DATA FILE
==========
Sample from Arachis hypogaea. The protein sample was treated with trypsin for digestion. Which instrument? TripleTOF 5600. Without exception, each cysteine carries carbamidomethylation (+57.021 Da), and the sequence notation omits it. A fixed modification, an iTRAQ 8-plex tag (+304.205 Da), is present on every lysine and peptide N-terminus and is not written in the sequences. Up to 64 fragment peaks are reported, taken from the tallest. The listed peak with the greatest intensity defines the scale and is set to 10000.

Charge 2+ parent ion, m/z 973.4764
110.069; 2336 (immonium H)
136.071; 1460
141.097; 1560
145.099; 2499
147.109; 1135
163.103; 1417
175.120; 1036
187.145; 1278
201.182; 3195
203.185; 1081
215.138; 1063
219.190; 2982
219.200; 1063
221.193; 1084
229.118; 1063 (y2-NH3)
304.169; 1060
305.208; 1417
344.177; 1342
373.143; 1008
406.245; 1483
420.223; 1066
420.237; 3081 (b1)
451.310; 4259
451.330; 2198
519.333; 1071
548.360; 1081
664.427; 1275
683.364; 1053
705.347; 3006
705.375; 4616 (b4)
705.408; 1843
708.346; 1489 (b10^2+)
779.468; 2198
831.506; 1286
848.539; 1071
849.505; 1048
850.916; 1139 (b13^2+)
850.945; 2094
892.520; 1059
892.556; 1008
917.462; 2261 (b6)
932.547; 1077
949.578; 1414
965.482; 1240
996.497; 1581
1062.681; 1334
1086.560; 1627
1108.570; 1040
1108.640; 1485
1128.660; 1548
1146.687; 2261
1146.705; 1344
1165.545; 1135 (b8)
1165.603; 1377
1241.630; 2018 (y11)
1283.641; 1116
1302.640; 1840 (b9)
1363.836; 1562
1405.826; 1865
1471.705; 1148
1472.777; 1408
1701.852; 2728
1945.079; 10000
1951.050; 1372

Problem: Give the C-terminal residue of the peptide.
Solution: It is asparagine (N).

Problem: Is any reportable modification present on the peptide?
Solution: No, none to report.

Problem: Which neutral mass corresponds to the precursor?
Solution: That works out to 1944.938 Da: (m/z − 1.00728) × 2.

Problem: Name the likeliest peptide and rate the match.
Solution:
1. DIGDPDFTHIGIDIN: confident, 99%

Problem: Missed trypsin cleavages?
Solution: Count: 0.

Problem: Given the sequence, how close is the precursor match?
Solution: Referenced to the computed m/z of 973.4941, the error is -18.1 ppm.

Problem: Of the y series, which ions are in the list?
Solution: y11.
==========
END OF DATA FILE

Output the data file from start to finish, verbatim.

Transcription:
Sample from Arachis hypogaea. The protein sample was treated with trypsin for digestion. Which instrument? TripleTOF 5600. Without exception, each cysteine carries carbamidomethylation (+57.021 Da), and the sequence notation omits it. A fixed modification, an iTRAQ 8-plex tag (+304.205 Da), is present on every lysine and peptide N-terminus and is not written in the sequences. Up to 64 fragment peaks are reported, taken from the tallest. The listed peak with the greatest intensity defines the scale and is set to 10000.

Charge 2+ parent ion, m/z 973.4764
110.069; 2336 (immonium H)
136.071; 1460
141.097; 1560
145.099; 2499
147.109; 1135
163.103; 1417
175.120; 1036
187.145; 1278
201.182; 3195
203.185; 1081
215.138; 1063
219.190; 2982
219.200; 1063
221.193; 1084
229.118; 1063 (y2-NH3)
304.169; 1060
305.208; 1417
344.177; 1342
373.143; 1008
406.245; 1483
420.223; 1066
420.237; 3081 (b1)
451.310; 4259
451.330; 2198
519.333; 1071
548.360; 1081
664.427; 1275
683.364; 1053
705.347; 3006
705.375; 4616 (b4)
705.408; 1843
708.346; 1489 (b10^2+)
779.468; 2198
831.506; 1286
848.539; 1071
849.505; 1048
850.916; 1139 (b13^2+)
850.945; 2094
892.520; 1059
892.556; 1008
917.462; 2261 (b6)
932.547; 1077
949.578; 1414
965.482; 1240
996.497; 1581
1062.681; 1334
1086.560; 1627
1108.570; 1040
1108.640; 1485
1128.660; 1548
1146.687; 2261
1146.705; 1344
1165.545; 1135 (b8)
1165.603; 1377
1241.630; 2018 (y11)
1283.641; 1116
1302.640; 1840 (b9)
1363.836; 1562
1405.826; 1865
1471.705; 1148
1472.777; 1408
1701.852; 2728
1945.079; 10000
1951.050; 1372

Problem: Give the C-terminal residue of the peptide.
Solution: It is asparagine (N).

Problem: Is any reportable modification present on the peptide?
Solution: No, none to report.

Problem: Which neutral mass corresponds to the precursor?
Solution: That works out to 1944.938 Da: (m/z − 1.00728) × 2.

Problem: Name the likeliest peptide and rate the match.
Solution:
1. DIGDPDFTHIGIDIN: confident, 99%

Problem: Missed trypsin cleavages?
Solution: Count: 0.

Problem: Given the sequence, how close is the precursor match?
Solution: Referenced to the computed m/z of 973.4941, the error is -18.1 ppm.

Problem: Of the y series, which ions are in the list?
Solution: y11.